The time has come again. The summer sun has set. The days grow colder and the nights grow longer and we fill those nights with new fall TV. As happens every autumn, the five major networks have unleashed a flurry of new programs to entertain us into these dark, frigid winter months and beyond. So many choices. So much risk! How will you know what to watch? That’s where I come in. I watch every new fall pilot episode so that you don’t have to. I take one for the team, so you can watch the… screen(m). It’s time for…
THE PILOT PROJECT (2016 Edition)
Designated Survivor (Wednesdays on ABC)
During the State of the Union, one cabinet member is taken to an undisclosed location.
In the event of a catastrophic attack on our government, that cabinet member becomes our new President.
They are known as the Designated Survivor.
The concept – as illustrated by the text above, presented at the start of the episode – is a simple one: what happens when the executive branch of the United States government is effectively wiped out, leaving an unqualified individual as the highest in the line of succession? It’s an incredibly intriguing idea and I’m kind of shocked that nobody has used it before now. I mean, read the blurb above and tell me that’s not a great concept for a story. Luckily, that story has arrived.
More notable than the concept, however, is Kiefer Sutherland’s return to television. If you’re reading this, you already know that Sutherland became one of TV’s most beloved actors over the course of 24’s 10 (and counting) seasons. 24 was a true television phenomenon, the very definition of appointment viewing. It started to lag a bit in later seasons, but there’s no denying that show’s strengths, and number one among them was Sutherland’s Jack Bauer. Can Tom Kirkman, the titular designated survivor, live up to that legacy? It’s way too early to tell, but I think we’re off to a good start.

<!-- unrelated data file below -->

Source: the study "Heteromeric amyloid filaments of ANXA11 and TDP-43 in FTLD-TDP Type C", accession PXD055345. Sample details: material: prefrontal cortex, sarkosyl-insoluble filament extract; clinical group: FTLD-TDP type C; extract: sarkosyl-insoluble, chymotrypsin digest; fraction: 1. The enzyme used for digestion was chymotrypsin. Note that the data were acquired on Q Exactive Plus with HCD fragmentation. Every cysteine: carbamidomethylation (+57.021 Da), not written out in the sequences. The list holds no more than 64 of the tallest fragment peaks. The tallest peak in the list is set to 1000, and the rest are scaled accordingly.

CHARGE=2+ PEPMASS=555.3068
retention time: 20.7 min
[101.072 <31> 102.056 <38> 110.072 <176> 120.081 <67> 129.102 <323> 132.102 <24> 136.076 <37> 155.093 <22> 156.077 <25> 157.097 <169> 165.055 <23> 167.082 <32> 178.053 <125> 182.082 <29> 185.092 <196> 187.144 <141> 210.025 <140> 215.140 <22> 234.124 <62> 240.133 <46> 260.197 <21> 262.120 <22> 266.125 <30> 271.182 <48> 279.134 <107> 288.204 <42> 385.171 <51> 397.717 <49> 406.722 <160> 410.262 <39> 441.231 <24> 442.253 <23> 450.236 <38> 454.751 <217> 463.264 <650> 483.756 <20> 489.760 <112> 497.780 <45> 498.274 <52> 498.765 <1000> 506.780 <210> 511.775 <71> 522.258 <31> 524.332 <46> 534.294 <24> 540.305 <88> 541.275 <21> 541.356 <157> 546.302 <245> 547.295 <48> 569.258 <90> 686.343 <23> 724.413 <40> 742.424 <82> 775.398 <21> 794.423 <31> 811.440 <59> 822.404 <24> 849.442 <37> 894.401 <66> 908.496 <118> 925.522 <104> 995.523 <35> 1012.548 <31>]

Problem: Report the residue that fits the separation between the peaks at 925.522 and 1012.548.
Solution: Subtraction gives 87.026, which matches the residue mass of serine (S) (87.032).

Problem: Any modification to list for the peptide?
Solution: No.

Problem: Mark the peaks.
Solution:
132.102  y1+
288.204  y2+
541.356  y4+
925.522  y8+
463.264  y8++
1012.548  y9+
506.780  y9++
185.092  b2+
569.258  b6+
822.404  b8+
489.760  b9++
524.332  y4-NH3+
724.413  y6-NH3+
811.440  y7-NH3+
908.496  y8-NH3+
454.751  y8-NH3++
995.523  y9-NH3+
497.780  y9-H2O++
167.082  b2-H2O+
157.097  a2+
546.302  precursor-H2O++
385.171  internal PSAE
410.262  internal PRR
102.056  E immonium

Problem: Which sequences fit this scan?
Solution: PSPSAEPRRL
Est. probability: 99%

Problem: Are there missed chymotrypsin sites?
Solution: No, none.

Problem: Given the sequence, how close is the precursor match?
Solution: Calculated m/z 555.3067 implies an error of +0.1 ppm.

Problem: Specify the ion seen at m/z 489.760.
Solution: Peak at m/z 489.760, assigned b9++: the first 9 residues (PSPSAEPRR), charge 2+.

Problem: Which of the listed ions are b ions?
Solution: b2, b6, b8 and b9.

Let’s make this clear: Tom Kirkman is no Jack Bauer. He’s the Secretary of Housing and Urban Development and a devoted family man. He’s timid, unsure of himself, and a bit of a follower. That’s not a bad thing. In 24, we saw a badass, who was always a badass, continue to be more of a badass. It was fun to watch, but there wasn’t a whole lot of room for that character to grow. Designated Survivor gives us in Tom Kirkman someone who we can watch grow and become a confident, badass leader, and we see shades of that in the pilot, specifically when Kirkman is meeting with the Iranian ambassador. He may not be leadership material yet, but he shows a hidden strength, an unwillingness to compromise. It’s going to be fun watching Kirkman slowly convince his staff, and the world, that he is up to the job. Assuming that he is (although I don’t really know how the show would work without a, you know, designated survivor).
Now, for those of you who were hoping for more 24 and less Madam Secretary, there are a few things here to give you hope, including a side-story concerning the attack itself and the parties behind it, led by Maggie Q’s FBI Agent Hannah Wells. There’s also a potential coup by a U.S. Army General. Oh, and there’s Tom Kirkman’s dumbass son, who you just know is going to get up to some Kim Bauer trouble. Unfortunately, it’s much too early to know how all of this stuff dovetails with the core plotline, but I’m optimistic. As soon as the pilot ended, I immediately wanted to start the next episode. If that’s not the sign of a good TV show, then I don’t know what is.
Welcome back to TV Kiefer Sutherland. We missed you.